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My 5-yo ds wants to only be a bad guy. He's REALLY into Transformers and only ever wants to be a Decepticon--and only wants us to be Decepticons, too.<br><br>
My dad said it's just play-acting and that he and his brother always wanted to be Jesse James and Billy The Kid when they were young, so it's normal. But dh is concerned, so i told him i'd check with you.<br><br>
FYI: Ds is kind, loving, generous, helpful any other time. It's just his play where he wants to always be the bad guy.<br><br>
Have your kids ever become focused on being the bad guys?
 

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Does he have a great imagination? DD is 4.5 and she doesn't want to be the bad guy, but I've noticed her play is evolving towards more STORY and drama. Where it used to be just hug and kiss the baby doll, now it's the baby is sick or the baby was BAD and there's more of a storyline to her play. Perhaps he's not sure how to playact from the role of the hero?<br><br>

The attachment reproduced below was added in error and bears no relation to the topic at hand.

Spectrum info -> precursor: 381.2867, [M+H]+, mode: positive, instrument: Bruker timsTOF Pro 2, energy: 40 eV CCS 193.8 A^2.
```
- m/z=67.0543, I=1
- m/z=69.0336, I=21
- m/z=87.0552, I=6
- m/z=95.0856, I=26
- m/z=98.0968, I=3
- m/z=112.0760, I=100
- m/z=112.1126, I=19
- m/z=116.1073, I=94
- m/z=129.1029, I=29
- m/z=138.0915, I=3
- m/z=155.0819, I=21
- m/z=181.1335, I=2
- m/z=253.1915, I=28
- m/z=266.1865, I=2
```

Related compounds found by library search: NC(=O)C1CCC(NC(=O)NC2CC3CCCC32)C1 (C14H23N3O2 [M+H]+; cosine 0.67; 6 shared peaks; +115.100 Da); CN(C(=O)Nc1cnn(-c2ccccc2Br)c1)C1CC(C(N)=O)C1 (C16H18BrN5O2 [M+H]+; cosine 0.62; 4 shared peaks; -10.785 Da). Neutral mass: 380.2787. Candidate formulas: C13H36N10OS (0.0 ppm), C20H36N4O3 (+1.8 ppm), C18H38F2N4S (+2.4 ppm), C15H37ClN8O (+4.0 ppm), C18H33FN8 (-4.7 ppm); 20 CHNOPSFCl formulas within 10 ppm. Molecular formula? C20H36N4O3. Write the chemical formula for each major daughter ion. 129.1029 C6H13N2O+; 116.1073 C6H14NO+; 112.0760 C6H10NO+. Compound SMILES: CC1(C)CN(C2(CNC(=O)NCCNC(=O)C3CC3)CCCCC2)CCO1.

What if you do some role playing and let him be the bad one, but perhaps you or your husband is the hero and saves the day, and gets tons of kisses and attention at the end?<br><br>
Another thing would be to talk to him about the concept of Hero's, and what things an ordinary person can do that are heroic. Help someone find something lost. Help someone who is sad or afraid... It's a big concept.
 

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Sounds fairly normal to me, especially if he doesn't tend to be "bad" in his own life and doesn't do it for years on end. He's exploring that role from a "safe" position probably, by acting it out in play instead of life. What does it mean to be bad? Do bad guys think they're bad or do they value different things than the "good" guys?
 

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i remember this from my childhood.<br><br>